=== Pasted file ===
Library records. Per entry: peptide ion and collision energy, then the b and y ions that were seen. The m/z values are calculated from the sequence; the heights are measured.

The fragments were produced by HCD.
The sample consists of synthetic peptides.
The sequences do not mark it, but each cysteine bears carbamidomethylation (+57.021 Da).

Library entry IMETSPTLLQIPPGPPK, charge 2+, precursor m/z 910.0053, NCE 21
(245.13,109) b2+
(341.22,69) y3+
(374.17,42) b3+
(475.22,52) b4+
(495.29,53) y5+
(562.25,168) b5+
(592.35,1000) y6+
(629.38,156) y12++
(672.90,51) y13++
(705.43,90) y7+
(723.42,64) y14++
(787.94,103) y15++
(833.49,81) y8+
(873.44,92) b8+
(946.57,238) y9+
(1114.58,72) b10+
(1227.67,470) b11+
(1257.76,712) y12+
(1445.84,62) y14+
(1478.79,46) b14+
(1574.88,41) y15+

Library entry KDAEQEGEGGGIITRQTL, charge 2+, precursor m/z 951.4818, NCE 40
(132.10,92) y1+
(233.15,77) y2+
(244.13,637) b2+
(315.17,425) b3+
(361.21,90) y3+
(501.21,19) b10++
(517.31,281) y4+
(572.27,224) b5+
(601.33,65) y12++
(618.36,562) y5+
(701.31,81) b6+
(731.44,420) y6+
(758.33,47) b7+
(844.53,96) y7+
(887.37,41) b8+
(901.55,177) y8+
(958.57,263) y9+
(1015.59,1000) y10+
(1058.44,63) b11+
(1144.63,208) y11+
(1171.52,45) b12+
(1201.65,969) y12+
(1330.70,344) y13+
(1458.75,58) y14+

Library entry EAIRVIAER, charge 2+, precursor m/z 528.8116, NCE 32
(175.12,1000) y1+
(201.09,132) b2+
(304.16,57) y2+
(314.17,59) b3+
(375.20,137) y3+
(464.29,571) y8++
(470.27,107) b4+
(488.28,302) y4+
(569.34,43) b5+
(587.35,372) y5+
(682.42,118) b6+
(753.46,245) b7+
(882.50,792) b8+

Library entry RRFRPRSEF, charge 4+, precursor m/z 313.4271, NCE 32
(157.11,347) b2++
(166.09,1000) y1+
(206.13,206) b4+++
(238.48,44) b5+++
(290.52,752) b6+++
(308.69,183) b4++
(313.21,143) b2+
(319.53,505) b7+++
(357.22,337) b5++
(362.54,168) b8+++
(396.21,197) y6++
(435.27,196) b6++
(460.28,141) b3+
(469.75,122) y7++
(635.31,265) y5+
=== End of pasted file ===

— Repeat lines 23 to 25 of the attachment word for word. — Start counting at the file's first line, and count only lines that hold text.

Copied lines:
(1257.76,712) y12+
(1445.84,62) y14+
(1478.79,46) b14+